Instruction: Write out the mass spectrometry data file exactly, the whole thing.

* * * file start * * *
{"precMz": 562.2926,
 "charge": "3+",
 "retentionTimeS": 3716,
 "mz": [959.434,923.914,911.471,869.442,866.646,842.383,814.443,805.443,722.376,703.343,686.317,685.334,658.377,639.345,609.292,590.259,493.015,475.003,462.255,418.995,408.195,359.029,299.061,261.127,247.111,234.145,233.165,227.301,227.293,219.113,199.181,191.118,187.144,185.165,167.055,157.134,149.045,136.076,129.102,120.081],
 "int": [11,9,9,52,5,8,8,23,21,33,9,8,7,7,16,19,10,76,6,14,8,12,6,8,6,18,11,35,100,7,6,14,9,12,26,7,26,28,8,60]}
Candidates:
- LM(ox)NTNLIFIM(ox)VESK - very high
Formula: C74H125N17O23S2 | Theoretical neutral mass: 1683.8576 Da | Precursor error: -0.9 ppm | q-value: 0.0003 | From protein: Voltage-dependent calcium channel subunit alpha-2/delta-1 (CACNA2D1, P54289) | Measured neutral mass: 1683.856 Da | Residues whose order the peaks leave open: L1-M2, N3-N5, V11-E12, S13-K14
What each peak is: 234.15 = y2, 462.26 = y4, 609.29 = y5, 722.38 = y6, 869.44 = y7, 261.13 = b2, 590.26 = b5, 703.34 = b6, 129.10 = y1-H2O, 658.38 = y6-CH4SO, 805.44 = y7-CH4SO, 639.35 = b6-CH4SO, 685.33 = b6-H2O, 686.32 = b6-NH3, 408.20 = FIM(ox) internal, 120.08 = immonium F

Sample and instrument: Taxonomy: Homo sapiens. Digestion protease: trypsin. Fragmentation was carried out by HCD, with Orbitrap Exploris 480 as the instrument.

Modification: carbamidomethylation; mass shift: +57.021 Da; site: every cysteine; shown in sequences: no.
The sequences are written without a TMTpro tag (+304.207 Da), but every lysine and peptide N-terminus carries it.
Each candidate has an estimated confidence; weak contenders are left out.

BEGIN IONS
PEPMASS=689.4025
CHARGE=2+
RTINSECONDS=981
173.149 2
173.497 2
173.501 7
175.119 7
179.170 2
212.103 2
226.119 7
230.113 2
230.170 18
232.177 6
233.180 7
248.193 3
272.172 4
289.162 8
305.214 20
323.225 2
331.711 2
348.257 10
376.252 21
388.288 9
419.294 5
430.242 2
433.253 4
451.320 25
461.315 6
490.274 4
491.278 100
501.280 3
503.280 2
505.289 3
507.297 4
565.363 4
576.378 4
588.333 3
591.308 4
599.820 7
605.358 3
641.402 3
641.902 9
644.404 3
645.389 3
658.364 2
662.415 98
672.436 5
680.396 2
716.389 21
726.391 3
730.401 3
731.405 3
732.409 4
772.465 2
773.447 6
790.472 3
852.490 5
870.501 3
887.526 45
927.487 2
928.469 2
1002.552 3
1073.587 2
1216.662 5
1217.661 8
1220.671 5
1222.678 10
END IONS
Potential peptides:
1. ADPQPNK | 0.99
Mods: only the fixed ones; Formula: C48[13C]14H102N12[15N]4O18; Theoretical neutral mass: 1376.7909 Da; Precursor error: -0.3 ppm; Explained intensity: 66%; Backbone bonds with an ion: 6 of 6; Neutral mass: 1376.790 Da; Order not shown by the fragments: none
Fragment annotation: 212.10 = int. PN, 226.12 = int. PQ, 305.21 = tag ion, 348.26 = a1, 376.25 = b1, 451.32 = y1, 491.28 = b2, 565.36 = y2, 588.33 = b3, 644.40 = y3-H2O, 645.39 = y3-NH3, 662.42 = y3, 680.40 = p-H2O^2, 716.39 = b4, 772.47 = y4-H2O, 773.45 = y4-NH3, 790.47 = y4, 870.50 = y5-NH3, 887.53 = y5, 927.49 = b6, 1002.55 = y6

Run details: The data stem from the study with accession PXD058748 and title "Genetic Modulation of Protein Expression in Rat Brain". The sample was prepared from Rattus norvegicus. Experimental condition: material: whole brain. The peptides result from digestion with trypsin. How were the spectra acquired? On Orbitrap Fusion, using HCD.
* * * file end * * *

{"precMz": 562.2926,
 "charge": "3+",
 "retentionTimeS": 3716,
 "mz": [959.434,923.914,911.471,869.442,866.646,842.383,814.443,805.443,722.376,703.343,686.317,685.334,658.377,639.345,609.292,590.259,493.015,475.003,462.255,418.995,408.195,359.029,299.061,261.127,247.111,234.145,233.165,227.301,227.293,219.113,199.181,191.118,187.144,185.165,167.055,157.134,149.045,136.076,129.102,120.081],
 "int": [11,9,9,52,5,8,8,23,21,33,9,8,7,7,16,19,10,76,6,14,8,12,6,8,6,18,11,35,100,7,6,14,9,12,26,7,26,28,8,60]}
Candidates:
- LM(ox)NTNLIFIM(ox)VESK - very high
Formula: C74H125N17O23S2 | Theoretical neutral mass: 1683.8576 Da | Precursor error: -0.9 ppm | q-value: 0.0003 | From protein: Voltage-dependent calcium channel subunit alpha-2/delta-1 (CACNA2D1, P54289) | Measured neutral mass: 1683.856 Da | Residues whose order the peaks leave open: L1-M2, N3-N5, V11-E12, S13-K14
What each peak is: 234.15 = y2, 462.26 = y4, 609.29 = y5, 722.38 = y6, 869.44 = y7, 261.13 = b2, 590.26 = b5, 703.34 = b6, 129.10 = y1-H2O, 658.38 = y6-CH4SO, 805.44 = y7-CH4SO, 639.35 = b6-CH4SO, 685.33 = b6-H2O, 686.32 = b6-NH3, 408.20 = FIM(ox) internal, 120.08 = immonium F

Sample and instrument: Taxonomy: Homo sapiens. Digestion protease: trypsin. Fragmentation was carried out by HCD, with Orbitrap Exploris 480 as the instrument.

Modification: carbamidomethylation; mass shift: +57.021 Da; site: every cysteine; shown in sequences: no.
The sequences are written without a TMTpro tag (+304.207 Da), but every lysine and peptide N-terminus carries it.
Each candidate has an estimated confidence; weak contenders are left out.

BEGIN IONS
PEPMASS=689.4025
CHARGE=2+
RTINSECONDS=981
173.149 2
173.497 2
173.501 7
175.119 7
179.170 2
212.103 2
226.119 7
230.113 2
230.170 18
232.177 6
233.180 7
248.193 3
272.172 4
289.162 8
305.214 20
323.225 2
331.711 2
348.257 10
376.252 21
388.288 9
419.294 5
430.242 2
433.253 4
451.320 25
461.315 6
490.274 4
491.278 100
501.280 3
503.280 2
505.289 3
507.297 4
565.363 4
576.378 4
588.333 3
591.308 4
599.820 7
605.358 3
641.402 3
641.902 9
644.404 3
645.389 3
658.364 2
662.415 98
672.436 5
680.396 2
716.389 21
726.391 3
730.401 3
731.405 3
732.409 4
772.465 2
773.447 6
790.472 3
852.490 5
870.501 3
887.526 45
927.487 2
928.469 2
1002.552 3
1073.587 2
1216.662 5
1217.661 8
1220.671 5
1222.678 10
END IONS
Potential peptides:
1. ADPQPNK | 0.99
Mods: only the fixed ones; Formula: C48[13C]14H102N12[15N]4O18; Theoretical neutral mass: 1376.7909 Da; Precursor error: -0.3 ppm; Explained intensity: 66%; Backbone bonds with an ion: 6 of 6; Neutral mass: 1376.790 Da; Order not shown by the fragments: none
Fragment annotation: 212.10 = int. PN, 226.12 = int. PQ, 305.21 = tag ion, 348.26 = a1, 376.25 = b1, 451.32 = y1, 491.28 = b2, 565.36 = y2, 588.33 = b3, 644.40 = y3-H2O, 645.39 = y3-NH3, 662.42 = y3, 680.40 = p-H2O^2, 716.39 = b4, 772.47 = y4-H2O, 773.45 = y4-NH3, 790.47 = y4, 870.50 = y5-NH3, 887.53 = y5, 927.49 = b6, 1002.55 = y6

Run details: The data stem from the study with accession PXD058748 and title "Genetic Modulation of Protein Expression in Rat Brain". The sample was prepared from Rattus norvegicus. Experimental condition: material: whole brain. The peptides result from digestion with trypsin. How were the spectra acquired? On Orbitrap Fusion, using HCD.